The Danish poet on corporeal poetics, pregnancy, and the influence of classical music.
Female intelligence and female obsession, in the air
Two improvisers and composers discuss their involvement in New York’s experimental music scene.
On a crisp morning in March, we approach the site. It appears in the distance on the windswept beach just as the sand gives way to dunes. The ocean roars to our right.
Using a hybrid orchestra of military and experimental musicians, the most recent iteration of Marina Rosenfeld’s large-scale composition, Free Exercise, was staged at this year’s La Biennale de Montréal.
I’ve been working with the concept of remixing my own classical compositions for a number of years.
The artist and composer stages her latest entanglement of bodies, spaces, and sounds at the Biennale de Montréal this October.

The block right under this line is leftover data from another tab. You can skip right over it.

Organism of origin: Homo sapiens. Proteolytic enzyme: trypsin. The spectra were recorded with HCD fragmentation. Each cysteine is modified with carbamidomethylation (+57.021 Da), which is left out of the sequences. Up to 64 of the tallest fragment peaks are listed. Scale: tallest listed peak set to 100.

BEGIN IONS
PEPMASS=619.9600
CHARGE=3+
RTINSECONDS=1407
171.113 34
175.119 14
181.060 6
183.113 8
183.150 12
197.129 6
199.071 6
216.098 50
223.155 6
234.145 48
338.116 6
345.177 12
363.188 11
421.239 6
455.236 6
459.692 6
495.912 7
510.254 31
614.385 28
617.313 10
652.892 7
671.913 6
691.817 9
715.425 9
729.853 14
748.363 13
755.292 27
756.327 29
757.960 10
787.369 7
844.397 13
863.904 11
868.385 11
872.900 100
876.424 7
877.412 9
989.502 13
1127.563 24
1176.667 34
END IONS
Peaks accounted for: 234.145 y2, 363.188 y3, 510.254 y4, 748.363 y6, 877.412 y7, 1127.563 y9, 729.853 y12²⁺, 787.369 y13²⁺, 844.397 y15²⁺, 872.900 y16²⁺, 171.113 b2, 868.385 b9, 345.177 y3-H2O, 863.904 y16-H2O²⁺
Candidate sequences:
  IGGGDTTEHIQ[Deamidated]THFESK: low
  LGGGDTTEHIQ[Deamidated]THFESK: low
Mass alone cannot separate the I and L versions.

Whether you’re drawing a straight line or zig-zagging through the history of American Minimalist music, there is one person you’re bound to meet.
“I think that creative improvisation music models the democratic principle. Heads of state and legislative bodies could learn a lot from this practice.”
“It’s like bouncing ideas back and forth with a friend, but the friend is you.”
“Asymmetry is part of what makes us human, and it’s what makes our actions feel human. And we only know that because we can have a programmer make something play ‘perfectly,’ and it sounds terrible.”
“The records I don’t listen to are as important as the ones I do.”
“Everyone comes together, then they just go to sleep. It’s an anti-rave.”
“I do like feedback. It’s good for people. It is!”
Words Without Music is a sustained performance with fascinating scenes and a lucid text.
Architectural space, intermedia, and the artistry of kinesis.